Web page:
4. 4. Kral V, Mader P, Collard R, Fabry M, Horejsi M, et al. (2008) Stabilization of antibody structure upon association to a human carbonic anhydrase IX epitope studied by X-ray crystallography, microcalorimetry, and molecular dynamics simulations. Proteins 71: 1275–1287.
  5. 5. Yu X, Wang Q, Zheng J (2010) Structural determination of Abeta25–35 micelles by molecular dynamics simulations. Biophys J 99: 666–674.
  6. 6. Spiliotopoulos D, Spitaleri A, Musco G (2012) Exploring PHD fingers and H3K4me0 interactions with molecular dynamics simulations and binding free energy calculations: AIRE-PHD1, a comparative study. PLoS One 7: e46902.
  7. 7. Moiani D, Salvalaglio M, Cavallotti C, Bujacz A, Redzynia I, et al. (2009) Structural characterization of a Protein A mimetic peptide dendrimer bound to human IgG. J Phys Chem B 113: 16268–16275.
  8. 8. Boi C, Busini V, Salvalaglio M, Cavallotti C, Sarti GC (2009) Understanding ligand-protein interactions in affinity membrane chromatography for antibody purification. J Chromatogr A 1216: 8687–8696.
  9. 9. Huang B, Liu FF, Dong XY, Sun Y (2011) Molecular mechanism of the affinity interactions between protein A and human immunoglobulin G1 revealed by molecular simulations. J Phys Chem B 115: 4168–4176.
  10. 10. Huang B, Liu FF, Dong XY, Sun Y (2012) Molecular Mechanism of the Effects of Salt and pH on the Affinity between Protein A and Human Immunoglobulin G1 Revealed by Molecular Simulations. J Phys Chem B 116: 424–433.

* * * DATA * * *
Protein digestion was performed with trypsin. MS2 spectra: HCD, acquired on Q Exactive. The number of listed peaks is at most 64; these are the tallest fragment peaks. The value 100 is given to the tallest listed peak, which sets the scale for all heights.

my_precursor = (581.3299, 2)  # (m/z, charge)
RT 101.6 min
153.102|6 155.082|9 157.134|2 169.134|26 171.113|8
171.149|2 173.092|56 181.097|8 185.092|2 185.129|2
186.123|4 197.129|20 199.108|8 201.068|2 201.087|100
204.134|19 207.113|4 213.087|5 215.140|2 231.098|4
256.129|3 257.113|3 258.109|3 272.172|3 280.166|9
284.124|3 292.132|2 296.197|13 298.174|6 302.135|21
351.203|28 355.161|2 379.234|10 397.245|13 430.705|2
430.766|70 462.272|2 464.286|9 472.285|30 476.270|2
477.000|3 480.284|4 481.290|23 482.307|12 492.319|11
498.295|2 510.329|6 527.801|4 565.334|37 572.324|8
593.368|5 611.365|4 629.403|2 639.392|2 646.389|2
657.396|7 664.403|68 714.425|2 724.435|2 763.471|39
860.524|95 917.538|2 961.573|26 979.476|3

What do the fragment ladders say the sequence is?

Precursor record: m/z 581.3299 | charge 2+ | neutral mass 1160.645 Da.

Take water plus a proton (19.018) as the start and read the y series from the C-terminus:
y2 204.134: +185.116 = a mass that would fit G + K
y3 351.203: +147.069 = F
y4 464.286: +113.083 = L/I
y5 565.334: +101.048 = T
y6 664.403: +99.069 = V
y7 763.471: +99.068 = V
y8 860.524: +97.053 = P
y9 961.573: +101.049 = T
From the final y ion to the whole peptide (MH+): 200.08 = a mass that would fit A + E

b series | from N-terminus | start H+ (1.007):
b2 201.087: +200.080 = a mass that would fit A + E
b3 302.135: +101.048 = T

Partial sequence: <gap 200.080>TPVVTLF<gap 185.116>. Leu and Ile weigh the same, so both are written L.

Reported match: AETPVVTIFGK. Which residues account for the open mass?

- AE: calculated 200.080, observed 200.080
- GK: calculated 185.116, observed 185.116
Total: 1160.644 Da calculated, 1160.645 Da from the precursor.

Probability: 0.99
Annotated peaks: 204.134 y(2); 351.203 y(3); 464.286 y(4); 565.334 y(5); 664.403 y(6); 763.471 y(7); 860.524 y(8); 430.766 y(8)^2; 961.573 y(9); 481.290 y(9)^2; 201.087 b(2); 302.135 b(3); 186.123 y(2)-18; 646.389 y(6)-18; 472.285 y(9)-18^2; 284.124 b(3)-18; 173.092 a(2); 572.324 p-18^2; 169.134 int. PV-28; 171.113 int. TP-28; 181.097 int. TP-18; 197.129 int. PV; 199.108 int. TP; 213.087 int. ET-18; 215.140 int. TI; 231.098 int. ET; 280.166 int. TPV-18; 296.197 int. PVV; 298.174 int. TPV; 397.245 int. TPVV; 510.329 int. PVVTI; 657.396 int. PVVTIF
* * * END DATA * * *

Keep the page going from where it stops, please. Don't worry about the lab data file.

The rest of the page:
11. 11. Tozzini V (2005) Coarse-grained models for proteins. Curr Opin Struct Biol 15: 144–150.
  12. 12. Shinoda W, DeVane R, Klein ML (2012) Computer simulation studies of self-assembling macromolecules. Curr Opin Struct Biol 22: 175–186.
  13. 13. Takada S (2012) Coarse-grained molecular simulations of large biomolecules. Curr Opin Struct Biol 22: 130–137.
  14. 14. Das A, Andersen HC (2012) The multiscale coarse-graining method. IX. A general method for construction of three body coarse-grained force fields. J Chem Phys 136: 194114.
  15. 15. Marrink SJ, Risselada HJ, Yefimov S, Tieleman DP, de Vries AH (2007) The MARTINI force field: coarse grained model for biomolecular simulations. J Phys Chem B 111: 7812–7824.
  16. 16. Hyeon C, Thirumalai D (2011) Capturing the essence of folding and functions of biomolecules using coarse-grained models. Nat Commun 2: 487.
  17. 17. Perlmutter JD, Sachs JN (2011) Interleaflet interaction and asymmetry in phase separated lipid bilayers: molecular dynamics simulations. J Am Chem Soc 133: 6563–6577.
  18. 18. Karimi-Varzaneh HA, Muller-Plathe F (2012) Coarse-grained modeling for macromolecular chemistry. Top Curr Chem 307: 295–321.
  19. 19. Cieplak M, Thompson D (2008) Coarse-grained molecular dynamics simulations of nanopatterning with multivalent inks. J Chem Phys 128: 234906.
  20. 20. Orsi M, Essex JW (2011) The ELBA force field for coarse-grain modeling of lipid membranes. PLoS One 6: e28637.
  21. 21. Leguebe M, Nguyen C, Capece L, Hoang Z, Giorgetti A, et al. (2012) Hybrid molecular mechanics/coarse-grained simulations for structural prediction of G-protein coupled receptor/ligand complexes. PLoS One 7: e47332.
  22. 22. Kamerlin SC, Warshel A (2011) Multiscale modeling of biological functions. Phys Chem Chem Phys 13: 10401–10411.
  23. 23. Kamerlin SC, Vicatos S, Dryga A, Warshel A (2011) Coarse-grained (multiscale) simulations in studies of biophysical and chemical systems. Annu Rev Phys Chem 62: 41–64.